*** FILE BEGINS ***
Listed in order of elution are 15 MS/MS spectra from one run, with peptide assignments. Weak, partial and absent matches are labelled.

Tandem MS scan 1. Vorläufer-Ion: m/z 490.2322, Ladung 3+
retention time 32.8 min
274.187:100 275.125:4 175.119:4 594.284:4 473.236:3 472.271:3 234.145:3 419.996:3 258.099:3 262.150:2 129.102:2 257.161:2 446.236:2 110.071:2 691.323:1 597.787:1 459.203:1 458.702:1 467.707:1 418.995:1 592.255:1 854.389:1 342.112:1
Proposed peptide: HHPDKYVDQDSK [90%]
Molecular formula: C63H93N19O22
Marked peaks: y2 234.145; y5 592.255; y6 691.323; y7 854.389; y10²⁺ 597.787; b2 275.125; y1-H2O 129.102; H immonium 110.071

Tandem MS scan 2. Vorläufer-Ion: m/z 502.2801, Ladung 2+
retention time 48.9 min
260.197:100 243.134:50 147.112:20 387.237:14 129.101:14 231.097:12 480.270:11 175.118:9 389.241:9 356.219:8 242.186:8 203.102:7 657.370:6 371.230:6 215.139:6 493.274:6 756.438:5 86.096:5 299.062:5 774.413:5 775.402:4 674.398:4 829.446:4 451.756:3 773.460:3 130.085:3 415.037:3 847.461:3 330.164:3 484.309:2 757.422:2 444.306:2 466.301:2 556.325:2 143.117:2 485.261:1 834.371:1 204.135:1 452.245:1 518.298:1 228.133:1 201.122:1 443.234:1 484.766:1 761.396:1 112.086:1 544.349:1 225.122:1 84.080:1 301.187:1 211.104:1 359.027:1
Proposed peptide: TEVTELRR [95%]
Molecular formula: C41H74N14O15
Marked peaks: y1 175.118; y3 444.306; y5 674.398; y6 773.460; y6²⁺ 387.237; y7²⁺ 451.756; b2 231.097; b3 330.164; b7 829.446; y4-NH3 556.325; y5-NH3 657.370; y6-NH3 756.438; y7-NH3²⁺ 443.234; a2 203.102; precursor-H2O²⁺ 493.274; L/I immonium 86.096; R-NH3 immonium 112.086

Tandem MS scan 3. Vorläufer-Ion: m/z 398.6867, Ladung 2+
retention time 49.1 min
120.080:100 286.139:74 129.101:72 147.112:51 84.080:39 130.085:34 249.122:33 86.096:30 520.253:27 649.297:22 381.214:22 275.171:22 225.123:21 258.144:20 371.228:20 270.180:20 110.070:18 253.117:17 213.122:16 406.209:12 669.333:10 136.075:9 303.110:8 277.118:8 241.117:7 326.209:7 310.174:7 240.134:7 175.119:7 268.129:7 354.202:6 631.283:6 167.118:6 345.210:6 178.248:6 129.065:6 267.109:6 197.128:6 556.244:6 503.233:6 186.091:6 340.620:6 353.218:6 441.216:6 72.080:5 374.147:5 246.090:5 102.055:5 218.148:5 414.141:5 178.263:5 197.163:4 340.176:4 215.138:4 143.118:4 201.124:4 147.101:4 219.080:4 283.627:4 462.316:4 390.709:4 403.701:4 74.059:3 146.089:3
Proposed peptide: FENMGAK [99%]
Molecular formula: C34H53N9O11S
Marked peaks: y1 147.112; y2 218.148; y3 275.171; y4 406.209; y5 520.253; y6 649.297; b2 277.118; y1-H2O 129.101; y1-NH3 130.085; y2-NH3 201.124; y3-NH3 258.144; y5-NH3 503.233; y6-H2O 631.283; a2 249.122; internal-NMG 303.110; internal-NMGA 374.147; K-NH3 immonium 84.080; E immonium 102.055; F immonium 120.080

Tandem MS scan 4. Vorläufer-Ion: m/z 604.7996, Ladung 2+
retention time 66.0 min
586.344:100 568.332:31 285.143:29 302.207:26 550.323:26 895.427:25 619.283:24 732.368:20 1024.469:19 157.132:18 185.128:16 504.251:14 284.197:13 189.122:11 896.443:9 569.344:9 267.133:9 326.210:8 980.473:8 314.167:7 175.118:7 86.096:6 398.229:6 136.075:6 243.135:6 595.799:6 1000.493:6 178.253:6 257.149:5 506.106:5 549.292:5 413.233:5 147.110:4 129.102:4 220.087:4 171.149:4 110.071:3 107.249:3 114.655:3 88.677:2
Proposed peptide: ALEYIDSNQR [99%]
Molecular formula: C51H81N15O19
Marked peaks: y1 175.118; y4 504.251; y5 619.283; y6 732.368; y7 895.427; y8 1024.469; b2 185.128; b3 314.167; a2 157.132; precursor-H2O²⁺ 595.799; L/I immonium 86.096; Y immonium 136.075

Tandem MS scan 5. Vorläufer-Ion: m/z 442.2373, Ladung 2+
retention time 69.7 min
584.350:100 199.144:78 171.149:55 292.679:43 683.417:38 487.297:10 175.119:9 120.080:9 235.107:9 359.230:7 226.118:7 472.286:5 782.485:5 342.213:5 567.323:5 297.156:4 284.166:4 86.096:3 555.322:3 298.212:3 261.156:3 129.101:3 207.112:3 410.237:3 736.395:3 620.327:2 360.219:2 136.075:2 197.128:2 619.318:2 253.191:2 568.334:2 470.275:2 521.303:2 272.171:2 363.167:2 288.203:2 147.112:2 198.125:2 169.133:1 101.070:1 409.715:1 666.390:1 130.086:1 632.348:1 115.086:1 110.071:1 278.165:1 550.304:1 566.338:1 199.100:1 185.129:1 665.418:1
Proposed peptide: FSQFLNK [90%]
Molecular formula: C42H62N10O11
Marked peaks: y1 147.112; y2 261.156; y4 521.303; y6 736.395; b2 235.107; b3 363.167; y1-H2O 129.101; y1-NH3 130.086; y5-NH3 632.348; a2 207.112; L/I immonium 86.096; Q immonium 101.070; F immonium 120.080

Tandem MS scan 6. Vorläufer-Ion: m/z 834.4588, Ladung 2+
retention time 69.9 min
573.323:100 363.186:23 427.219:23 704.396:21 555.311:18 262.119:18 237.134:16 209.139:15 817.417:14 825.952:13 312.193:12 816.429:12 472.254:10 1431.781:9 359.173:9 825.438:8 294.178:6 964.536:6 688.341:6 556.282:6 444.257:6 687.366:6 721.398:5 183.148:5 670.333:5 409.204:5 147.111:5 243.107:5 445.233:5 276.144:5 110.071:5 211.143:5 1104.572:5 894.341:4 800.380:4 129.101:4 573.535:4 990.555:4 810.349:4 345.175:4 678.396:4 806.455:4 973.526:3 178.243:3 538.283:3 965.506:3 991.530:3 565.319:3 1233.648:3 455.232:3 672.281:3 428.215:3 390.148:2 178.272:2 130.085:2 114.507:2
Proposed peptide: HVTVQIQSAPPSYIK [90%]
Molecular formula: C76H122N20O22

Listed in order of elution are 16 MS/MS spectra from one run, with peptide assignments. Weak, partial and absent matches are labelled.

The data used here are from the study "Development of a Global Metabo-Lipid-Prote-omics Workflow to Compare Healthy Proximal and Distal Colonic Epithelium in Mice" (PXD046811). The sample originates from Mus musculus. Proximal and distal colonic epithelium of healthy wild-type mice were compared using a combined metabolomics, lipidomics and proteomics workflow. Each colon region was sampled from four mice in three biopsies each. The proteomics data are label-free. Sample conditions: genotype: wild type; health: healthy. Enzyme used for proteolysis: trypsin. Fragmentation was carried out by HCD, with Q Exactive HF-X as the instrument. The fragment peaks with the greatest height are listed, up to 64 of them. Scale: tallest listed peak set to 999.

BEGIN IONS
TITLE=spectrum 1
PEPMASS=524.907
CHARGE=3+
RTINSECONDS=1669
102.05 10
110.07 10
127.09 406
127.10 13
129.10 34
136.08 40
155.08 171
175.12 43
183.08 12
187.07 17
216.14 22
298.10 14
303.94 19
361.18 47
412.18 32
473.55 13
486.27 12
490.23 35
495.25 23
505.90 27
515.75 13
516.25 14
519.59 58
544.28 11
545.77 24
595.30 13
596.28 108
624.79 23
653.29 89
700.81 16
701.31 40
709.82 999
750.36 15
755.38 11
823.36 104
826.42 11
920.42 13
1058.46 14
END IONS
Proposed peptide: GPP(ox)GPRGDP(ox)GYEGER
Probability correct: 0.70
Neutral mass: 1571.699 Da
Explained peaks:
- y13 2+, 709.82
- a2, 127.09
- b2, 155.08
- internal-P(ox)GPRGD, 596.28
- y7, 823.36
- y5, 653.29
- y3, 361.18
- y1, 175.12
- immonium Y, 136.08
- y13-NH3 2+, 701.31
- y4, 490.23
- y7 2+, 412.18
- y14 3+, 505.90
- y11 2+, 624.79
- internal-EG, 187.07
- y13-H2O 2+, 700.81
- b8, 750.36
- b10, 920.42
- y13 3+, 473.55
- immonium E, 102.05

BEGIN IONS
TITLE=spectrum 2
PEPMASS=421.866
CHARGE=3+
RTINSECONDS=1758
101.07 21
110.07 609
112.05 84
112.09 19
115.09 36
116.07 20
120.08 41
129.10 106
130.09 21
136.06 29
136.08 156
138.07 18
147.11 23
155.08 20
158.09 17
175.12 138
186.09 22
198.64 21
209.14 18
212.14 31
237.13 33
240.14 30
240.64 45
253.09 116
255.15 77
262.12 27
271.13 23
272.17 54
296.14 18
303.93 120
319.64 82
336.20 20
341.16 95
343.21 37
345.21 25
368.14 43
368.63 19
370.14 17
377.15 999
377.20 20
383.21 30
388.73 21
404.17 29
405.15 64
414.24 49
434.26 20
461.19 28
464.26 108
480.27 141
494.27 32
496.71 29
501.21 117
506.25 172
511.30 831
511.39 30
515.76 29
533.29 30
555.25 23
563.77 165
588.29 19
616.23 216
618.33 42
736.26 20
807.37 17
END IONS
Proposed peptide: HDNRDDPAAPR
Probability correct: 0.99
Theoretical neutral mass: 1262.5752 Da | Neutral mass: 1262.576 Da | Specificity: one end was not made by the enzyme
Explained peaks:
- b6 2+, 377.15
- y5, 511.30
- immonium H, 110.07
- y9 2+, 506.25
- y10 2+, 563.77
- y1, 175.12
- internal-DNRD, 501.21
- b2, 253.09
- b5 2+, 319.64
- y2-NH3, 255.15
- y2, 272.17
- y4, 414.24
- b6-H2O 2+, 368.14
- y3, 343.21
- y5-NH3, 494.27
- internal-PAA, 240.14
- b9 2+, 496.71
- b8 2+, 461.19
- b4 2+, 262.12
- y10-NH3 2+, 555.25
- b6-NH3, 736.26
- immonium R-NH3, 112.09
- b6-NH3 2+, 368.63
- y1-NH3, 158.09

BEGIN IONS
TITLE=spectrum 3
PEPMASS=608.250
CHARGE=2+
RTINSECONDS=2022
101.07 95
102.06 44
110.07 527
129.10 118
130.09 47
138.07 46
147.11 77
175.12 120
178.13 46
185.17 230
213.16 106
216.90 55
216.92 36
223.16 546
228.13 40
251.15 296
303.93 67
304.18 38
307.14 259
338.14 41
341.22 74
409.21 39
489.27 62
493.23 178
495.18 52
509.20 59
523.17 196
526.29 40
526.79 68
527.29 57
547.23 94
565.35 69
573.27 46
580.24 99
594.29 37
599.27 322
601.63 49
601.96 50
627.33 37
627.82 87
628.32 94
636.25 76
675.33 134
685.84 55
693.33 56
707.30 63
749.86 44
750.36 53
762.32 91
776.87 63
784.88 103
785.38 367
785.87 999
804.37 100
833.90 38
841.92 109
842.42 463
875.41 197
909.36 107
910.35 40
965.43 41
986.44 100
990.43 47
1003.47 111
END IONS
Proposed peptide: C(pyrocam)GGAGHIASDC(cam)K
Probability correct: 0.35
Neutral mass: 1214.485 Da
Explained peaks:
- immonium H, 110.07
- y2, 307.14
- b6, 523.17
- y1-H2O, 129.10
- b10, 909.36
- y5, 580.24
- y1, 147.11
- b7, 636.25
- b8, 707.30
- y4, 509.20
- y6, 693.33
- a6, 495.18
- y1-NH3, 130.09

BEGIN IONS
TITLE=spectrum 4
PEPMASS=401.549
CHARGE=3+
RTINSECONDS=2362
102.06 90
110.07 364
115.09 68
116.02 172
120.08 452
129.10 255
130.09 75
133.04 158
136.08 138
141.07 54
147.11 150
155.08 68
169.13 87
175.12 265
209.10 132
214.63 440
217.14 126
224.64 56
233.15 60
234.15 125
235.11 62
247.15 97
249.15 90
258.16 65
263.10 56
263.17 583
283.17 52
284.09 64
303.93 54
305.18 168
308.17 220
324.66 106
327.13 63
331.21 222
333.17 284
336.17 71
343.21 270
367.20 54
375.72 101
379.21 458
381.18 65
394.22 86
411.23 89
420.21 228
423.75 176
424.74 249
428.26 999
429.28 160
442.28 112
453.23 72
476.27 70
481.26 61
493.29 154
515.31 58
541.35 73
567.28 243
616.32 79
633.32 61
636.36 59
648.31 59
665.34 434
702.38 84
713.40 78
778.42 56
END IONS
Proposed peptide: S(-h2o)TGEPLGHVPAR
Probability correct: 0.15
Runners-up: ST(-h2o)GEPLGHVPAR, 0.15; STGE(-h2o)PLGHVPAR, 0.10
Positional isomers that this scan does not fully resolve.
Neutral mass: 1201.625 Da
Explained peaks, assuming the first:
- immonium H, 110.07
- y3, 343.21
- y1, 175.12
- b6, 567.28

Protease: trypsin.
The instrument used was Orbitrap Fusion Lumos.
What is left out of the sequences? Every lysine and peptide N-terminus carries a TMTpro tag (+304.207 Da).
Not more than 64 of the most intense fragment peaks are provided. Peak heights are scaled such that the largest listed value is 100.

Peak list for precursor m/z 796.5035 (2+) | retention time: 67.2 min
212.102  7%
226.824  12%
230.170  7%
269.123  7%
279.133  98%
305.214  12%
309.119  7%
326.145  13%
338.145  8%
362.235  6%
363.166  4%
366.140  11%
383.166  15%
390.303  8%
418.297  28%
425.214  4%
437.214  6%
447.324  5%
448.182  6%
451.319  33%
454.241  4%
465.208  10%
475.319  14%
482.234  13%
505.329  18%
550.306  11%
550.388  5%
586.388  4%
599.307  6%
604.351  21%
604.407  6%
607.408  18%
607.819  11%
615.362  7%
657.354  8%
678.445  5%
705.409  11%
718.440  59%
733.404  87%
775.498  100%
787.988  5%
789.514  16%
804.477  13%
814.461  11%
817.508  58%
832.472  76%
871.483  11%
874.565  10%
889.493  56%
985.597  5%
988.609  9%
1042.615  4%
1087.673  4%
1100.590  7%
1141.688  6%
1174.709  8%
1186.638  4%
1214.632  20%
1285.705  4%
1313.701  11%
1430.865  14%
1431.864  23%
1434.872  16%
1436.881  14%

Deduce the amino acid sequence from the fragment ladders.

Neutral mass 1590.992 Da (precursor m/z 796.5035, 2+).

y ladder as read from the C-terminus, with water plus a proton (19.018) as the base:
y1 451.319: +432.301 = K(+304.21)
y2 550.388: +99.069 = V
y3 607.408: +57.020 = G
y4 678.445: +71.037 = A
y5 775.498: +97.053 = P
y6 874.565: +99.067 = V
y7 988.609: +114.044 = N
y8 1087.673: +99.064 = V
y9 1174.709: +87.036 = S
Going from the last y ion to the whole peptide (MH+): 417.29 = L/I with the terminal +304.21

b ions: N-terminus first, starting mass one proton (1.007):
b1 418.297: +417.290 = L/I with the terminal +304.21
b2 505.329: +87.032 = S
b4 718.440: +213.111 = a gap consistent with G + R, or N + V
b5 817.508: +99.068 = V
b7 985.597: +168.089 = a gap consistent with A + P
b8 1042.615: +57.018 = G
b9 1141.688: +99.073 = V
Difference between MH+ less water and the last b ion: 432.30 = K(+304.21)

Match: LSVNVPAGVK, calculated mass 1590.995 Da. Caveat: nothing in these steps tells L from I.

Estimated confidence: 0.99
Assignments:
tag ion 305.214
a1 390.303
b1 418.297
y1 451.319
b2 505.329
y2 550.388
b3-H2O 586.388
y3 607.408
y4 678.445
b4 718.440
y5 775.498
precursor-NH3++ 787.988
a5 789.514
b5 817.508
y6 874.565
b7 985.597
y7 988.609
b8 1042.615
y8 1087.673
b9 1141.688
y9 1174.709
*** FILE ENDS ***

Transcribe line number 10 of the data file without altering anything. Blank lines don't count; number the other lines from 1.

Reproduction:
260.197:100 243.134:50 147.112:20 387.237:14 129.101:14 231.097:12 480.270:11 175.118:9 389.241:9 356.219:8 242.186:8 203.102:7 657.370:6 371.230:6 215.139:6 493.274:6 756.438:5 86.096:5 299.062:5 774.413:5 775.402:4 674.398:4 829.446:4 451.756:3 773.460:3 130.085:3 415.037:3 847.461:3 330.164:3 484.309:2 757.422:2 444.306:2 466.301:2 556.325:2 143.117:2 485.261:1 834.371:1 204.135:1 452.245:1 518.298:1 228.133:1 201.122:1 443.234:1 484.766:1 761.396:1 112.086:1 544.349:1 225.122:1 84.080:1 301.187:1 211.104:1 359.027:1